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Iniquity of Dancesport entry fees? Login/Join
Picture of usuallyquietobserver
Registered:: 10-07-2004
Posts: 74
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I would be interested in knowing if any posters here are professionals in any type of field that would require travel. That is are there attorneys that may be required to travel to participate in a case, or doctors who may be asked to travel to lecture, treat, operate. Authors, motivational speakers who may go on the lecutre circuit....

Are these professionals right in assuming the client will pay their airfare, hotel, meals, a per diem to cover lost work time (as in the case of the attorney, doctor)etc., a fee for their services?

I'm really getting sick and tired of the assumption that professional dancers are "less than" because "it's just dancing." Yes, people DO take more lessons before a competition, but one or two people taking more lessons (and in some cases very busy professionals don't have time to accomodate many more lessons) doesn't justify the lost "in studio" time. Yes the instructors who have "shining star" students build a nice reputation, but outside of a VERY VERY few Pro/Am couples, there aren't enough newcomer, preliminary bronze, bronze or even silver "superstar" students to promote a teacher's reputation enough to build his/her clientele singficantly enough to justify lowering his/her competition fees. Let's face it, theses competitions are most often times NOT in the instructor's home city -- how many lower level amateurs are ready to face the financial burden of TRAVELING to take lessons from a "superstar" teacher (and how many superstar teachers are going to take on a lower level competitive student who may not be a ladies A former ballerina/gymnast with super flexibility, dance background, gorgeous petite figure that looks as good nearly naked as clothed, have the bucks to travel every weekend and buy the most expensive haute couture costumes etc)??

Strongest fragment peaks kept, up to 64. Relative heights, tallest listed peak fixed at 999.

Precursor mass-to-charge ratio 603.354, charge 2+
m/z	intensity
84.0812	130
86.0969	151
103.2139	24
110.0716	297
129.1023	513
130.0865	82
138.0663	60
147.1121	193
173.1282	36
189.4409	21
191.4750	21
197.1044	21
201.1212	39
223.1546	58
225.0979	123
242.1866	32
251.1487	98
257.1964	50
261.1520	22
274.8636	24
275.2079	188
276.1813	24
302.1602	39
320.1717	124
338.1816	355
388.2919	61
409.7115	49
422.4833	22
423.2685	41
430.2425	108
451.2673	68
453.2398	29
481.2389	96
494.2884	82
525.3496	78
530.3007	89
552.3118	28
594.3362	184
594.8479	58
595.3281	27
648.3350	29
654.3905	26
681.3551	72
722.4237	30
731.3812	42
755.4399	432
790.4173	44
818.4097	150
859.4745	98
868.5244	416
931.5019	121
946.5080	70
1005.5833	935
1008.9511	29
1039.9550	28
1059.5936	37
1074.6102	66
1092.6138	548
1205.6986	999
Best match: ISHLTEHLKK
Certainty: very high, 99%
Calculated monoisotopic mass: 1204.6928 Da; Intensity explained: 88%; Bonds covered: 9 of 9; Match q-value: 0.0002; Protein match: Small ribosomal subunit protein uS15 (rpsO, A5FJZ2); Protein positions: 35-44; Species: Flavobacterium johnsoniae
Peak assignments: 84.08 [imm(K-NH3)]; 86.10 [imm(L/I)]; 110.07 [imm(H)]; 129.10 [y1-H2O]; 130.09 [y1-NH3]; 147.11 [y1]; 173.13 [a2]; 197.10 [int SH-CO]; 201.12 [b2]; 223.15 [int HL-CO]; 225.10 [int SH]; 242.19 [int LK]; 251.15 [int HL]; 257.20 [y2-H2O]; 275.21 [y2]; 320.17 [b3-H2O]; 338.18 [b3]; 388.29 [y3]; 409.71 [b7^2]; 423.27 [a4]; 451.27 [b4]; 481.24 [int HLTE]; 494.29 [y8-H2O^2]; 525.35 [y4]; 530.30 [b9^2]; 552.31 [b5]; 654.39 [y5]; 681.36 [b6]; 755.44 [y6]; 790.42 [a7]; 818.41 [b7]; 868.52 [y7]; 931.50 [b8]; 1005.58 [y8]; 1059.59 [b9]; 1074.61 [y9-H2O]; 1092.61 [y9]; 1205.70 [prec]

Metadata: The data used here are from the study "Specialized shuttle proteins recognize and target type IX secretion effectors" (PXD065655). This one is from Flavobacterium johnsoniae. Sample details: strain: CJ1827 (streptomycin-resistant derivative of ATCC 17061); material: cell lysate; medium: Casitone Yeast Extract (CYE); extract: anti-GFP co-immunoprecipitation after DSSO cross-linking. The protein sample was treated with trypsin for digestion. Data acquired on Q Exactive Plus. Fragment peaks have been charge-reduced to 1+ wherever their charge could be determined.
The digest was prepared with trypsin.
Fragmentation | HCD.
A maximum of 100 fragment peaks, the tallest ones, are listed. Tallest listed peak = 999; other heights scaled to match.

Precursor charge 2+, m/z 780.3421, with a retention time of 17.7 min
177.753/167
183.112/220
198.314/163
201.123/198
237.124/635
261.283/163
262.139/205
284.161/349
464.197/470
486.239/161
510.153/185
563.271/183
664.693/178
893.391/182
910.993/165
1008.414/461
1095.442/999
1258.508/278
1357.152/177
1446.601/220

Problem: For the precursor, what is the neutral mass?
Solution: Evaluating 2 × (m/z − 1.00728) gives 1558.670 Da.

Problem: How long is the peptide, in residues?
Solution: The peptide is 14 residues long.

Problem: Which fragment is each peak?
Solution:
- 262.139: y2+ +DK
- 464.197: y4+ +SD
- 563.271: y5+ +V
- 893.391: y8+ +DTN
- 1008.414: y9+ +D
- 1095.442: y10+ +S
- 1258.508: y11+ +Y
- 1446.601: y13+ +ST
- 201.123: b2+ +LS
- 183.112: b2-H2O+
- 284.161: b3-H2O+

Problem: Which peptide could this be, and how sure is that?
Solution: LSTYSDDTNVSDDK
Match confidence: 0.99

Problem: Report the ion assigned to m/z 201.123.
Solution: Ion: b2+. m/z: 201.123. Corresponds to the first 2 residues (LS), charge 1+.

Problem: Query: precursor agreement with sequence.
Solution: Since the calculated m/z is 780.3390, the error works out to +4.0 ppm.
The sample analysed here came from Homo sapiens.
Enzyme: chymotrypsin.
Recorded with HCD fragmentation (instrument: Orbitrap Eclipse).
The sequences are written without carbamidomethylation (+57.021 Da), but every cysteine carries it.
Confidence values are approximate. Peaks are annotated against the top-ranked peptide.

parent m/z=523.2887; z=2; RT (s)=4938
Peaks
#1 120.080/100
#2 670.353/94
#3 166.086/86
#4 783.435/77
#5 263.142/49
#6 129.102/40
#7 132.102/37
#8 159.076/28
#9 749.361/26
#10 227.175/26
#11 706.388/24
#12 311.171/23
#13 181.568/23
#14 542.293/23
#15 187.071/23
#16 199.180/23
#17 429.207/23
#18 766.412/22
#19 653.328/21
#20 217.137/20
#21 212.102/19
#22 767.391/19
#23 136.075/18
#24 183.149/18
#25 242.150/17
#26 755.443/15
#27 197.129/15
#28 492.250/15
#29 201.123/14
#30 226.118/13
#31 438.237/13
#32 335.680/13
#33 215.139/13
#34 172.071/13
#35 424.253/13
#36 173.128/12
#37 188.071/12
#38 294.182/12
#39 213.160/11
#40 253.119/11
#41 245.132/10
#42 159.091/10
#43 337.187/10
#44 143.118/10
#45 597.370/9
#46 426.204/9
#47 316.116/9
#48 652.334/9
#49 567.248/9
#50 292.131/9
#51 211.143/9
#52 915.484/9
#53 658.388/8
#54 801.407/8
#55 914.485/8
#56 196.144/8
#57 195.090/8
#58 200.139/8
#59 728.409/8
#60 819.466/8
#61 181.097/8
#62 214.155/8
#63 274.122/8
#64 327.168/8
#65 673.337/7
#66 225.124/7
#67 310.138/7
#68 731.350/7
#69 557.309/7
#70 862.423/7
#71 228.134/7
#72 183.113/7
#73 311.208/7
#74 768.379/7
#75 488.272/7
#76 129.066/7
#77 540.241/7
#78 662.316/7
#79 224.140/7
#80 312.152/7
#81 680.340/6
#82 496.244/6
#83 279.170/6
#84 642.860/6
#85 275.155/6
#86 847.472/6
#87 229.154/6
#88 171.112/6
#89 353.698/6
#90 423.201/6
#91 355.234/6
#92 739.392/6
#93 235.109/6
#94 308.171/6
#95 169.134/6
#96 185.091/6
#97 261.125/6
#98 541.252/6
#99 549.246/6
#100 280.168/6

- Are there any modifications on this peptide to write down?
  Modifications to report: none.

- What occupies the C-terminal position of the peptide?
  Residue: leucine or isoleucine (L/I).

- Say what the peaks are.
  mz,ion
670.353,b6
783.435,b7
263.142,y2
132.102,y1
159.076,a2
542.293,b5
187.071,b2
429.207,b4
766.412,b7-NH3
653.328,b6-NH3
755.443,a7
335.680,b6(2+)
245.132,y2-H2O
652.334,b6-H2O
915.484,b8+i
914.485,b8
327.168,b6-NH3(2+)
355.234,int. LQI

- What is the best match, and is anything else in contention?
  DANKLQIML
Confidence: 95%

In some cases the instructors in question are either A) the main (or only) instructor in the studio or B) own a studio. Whilst out of the studio expenses continue -- rent, electricity, water, etc. If the teacher is an "independent floor rental teacher" then it seems fair to look at the average number of lessons per day and determine (after comp fees) what is missed income and some portion of that be compensated. Some instructors have to PAY their studio or franchise organization a percentage, that has to be figured in as well.